He ran into trouble in Montreal that September. There, the newspapers had hyped up his exhibition for days and a huge, enthusiastic crowd came for the show. Then the engine on his aeroplane refused to start. The crowd turned ugly, rushing him and tearing into his airplane. Fortunately, some policemen came to Gray’s aid, protecting both him and his plane. The next day the newspapers called him a fraud, a fake; they essentially ran him out of town.

Before leaving Montreal, Gray discovered that the Franklin County Fair in Malone was looking for entertainment. He contacted them and arranged to fly two exhibitions each day on Wednesday and Thursday of the following week. Any other flying would be done under his own arrangements at $25 for a five-minute flight.

To save money, Gray rented an automobile to tow his plane from Montreal to Malone. (Flying wasn’t advisable; in the infancy of aviation, a trip of that length would have required much more time to plan.) But the roads proved impassable with his biplane, so he returned to Montreal, secured a special railroad car and sent the biplane ahead by train. When Gray arrived in Malone, he discovered the struts on his plane had been damaged in transit. By the time he got them fixed, it was Wednesday and raining and that day’s flights had to be canceled. He had just lost half of his expected income.

The next day the weather cleared and he flew several circuits low over the fairgrounds, wowing an estimated crowd of 35,000. Then, upon landing, he caught a wing tip and broke some struts, forcing a cancellation of the rest of his exhibitions while repairs were made. The repairs were done by Sunday, the last day of the fair, but the weather had taken a turn for the worse—dumping snow and heavy rain on the fairgrounds. Flying was impossible.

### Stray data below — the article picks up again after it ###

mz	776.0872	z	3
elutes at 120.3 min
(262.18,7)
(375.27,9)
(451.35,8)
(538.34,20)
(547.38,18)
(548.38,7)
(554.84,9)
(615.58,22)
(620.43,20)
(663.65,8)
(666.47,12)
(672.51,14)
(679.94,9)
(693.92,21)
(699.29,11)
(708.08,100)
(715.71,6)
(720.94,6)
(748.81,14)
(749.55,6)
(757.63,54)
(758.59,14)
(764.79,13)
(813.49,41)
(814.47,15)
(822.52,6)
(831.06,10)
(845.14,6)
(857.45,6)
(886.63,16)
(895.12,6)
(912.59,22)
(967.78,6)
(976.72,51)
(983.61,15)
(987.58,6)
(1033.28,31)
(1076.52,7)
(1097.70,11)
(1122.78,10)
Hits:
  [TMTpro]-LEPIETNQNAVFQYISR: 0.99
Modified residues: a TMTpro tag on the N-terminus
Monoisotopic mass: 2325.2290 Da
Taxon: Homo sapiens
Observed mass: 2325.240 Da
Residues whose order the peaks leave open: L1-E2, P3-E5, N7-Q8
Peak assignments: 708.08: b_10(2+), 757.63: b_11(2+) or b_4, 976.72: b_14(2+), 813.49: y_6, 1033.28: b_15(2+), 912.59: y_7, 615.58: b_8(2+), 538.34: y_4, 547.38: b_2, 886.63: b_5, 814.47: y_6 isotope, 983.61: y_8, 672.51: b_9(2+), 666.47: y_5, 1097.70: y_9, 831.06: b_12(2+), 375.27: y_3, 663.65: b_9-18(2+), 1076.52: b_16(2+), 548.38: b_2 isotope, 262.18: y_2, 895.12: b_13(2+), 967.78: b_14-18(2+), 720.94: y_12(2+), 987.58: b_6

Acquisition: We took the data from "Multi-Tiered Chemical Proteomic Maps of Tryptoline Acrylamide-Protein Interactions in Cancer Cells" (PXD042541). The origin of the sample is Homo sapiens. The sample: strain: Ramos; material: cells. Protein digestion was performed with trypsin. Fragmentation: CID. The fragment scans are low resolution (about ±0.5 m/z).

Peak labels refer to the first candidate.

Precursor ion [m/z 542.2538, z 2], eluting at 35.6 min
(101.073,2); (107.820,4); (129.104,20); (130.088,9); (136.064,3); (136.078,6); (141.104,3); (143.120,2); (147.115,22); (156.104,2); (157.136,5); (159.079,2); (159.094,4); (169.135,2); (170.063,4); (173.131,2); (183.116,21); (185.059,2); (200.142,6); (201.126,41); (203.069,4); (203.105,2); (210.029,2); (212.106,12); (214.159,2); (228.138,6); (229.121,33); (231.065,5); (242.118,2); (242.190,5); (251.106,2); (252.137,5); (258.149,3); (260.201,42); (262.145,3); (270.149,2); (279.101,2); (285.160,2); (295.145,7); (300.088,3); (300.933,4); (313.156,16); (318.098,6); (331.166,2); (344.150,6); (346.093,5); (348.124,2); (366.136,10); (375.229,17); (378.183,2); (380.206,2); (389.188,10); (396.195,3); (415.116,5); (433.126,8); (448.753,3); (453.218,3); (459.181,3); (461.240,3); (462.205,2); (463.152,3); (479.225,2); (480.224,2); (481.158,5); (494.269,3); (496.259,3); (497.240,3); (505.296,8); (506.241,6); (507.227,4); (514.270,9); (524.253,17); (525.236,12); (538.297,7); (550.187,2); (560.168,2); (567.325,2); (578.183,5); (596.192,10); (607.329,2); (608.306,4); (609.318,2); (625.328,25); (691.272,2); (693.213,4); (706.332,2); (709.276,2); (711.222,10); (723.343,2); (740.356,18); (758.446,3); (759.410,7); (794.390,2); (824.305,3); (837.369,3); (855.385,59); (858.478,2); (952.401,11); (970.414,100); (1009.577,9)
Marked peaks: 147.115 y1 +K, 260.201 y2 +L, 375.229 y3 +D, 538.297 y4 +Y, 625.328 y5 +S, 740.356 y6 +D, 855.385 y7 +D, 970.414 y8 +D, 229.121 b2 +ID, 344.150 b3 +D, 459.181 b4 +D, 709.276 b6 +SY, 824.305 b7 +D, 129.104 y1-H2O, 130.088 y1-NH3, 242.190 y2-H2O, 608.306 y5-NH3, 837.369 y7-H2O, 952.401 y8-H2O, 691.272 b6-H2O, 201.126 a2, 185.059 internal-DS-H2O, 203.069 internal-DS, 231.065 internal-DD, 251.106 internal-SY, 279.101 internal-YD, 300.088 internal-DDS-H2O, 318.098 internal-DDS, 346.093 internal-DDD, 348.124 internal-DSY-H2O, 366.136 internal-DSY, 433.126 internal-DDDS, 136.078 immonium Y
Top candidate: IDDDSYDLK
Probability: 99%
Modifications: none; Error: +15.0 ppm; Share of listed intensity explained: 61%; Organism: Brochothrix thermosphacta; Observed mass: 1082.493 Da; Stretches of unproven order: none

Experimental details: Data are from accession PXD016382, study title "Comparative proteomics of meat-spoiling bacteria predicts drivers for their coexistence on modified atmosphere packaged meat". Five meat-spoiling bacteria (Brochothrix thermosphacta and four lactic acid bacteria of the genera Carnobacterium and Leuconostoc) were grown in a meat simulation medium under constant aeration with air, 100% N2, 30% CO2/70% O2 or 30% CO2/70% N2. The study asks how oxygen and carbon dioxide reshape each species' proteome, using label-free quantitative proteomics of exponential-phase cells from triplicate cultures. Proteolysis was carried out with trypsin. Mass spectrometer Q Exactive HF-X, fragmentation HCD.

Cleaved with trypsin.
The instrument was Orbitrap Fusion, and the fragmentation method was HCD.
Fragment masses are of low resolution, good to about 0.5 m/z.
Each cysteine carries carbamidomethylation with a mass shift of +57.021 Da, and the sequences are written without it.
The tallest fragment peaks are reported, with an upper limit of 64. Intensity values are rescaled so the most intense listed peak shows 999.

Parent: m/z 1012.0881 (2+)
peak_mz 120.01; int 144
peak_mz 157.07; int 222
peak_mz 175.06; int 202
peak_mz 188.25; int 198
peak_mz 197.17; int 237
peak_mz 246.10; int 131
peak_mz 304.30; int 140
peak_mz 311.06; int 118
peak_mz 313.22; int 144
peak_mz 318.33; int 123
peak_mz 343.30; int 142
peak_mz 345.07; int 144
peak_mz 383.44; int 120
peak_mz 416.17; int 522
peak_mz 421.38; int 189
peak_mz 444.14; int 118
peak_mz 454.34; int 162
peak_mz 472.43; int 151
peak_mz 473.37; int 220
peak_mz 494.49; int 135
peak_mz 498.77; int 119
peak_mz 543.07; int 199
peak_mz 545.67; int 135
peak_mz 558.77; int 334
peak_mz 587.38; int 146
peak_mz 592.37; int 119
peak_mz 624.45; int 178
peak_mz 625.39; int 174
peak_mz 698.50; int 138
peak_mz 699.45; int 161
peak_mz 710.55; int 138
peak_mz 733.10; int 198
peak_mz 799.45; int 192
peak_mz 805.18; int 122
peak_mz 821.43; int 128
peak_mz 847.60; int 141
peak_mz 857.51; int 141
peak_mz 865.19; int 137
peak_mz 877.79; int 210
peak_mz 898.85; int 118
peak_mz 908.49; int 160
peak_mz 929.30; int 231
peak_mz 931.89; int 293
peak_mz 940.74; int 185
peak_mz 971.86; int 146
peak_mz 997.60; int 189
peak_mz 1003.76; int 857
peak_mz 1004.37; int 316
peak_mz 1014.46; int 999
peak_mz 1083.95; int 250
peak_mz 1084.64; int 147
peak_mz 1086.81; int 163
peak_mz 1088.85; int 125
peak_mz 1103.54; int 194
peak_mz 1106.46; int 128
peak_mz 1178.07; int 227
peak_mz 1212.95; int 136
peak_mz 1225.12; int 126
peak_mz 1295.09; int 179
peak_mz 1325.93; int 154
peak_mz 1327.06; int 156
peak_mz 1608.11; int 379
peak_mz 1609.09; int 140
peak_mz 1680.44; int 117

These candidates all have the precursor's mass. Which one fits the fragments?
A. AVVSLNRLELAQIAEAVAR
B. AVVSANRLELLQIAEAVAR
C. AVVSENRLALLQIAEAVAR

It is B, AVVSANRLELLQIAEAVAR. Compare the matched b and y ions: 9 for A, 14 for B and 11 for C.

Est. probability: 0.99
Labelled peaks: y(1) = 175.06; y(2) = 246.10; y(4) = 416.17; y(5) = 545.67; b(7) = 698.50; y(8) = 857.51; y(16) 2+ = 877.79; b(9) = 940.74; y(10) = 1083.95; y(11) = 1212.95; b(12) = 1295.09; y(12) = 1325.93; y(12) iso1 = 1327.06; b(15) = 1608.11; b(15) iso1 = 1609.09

Still, luck was with him. William “Caribou Bill” Cooper, an entrepreneur from Saranac Lake, approached Gray about flying exhibitions and passengers in that village. For some 20 years Caribou Bill had delivered the mail in the Yukon and in Alaska, in the process becoming a renowned long-distance dogsled musher. Now he had set himself up in the movie-making business in Saranac Lake.

Gray gave him a price for a day’s exhibition flying, plus expenses for himself and his crew. Cooper, for his part, promised use of the Saranac Lake racetrack—on Route 3, where BOCES is located now—and publicity, asking only that Gray grant him exclusive filming rights. Gray accepted the deal, having no other prospects until the Clinton County Fair in Plattsburgh, which was still many days away. Only then did he realize the special railcar that he had used to get his biplane to Malone was already gone. Undaunted, he acquired some maps and studied the terrain to determine whether he could fly there.

At 5:05 p.m. on October 2, against the advice of everyone—including his own chief mechanician—Gray took off, circling low and slow over the village of Malone, thrilling everyone who watched. They did not realize it, but Gray was actually warming up his engine and giving it a thorough test before heading the 47 miles south, following the railroad tracks.

All went well until he encountered a stiff headwind and cross-currents in the narrow gap between the Loon Lake Mountains to the west and Lookout Mountain to the east. He began to have trouble controlling the aeroplane. The connection to his gasoline tank had also begun leaking and he was losing a fair amount of his fuel. He wrapped his handkerchief around the connection to slow it down.

To avoid the cross-currents, he circled and climbed until he estimated he was at 5,000 or 6,000 feet. He had no altimeter or other gauges, nothing but his wrist watch and a small piece of map with his route penciled on it tacked onto his control lever. He was lost in the clouds, but since his plane would only go 45 miles per hour at full speed on the level, he felt he would have enough time to see and avoid any approaching mountains.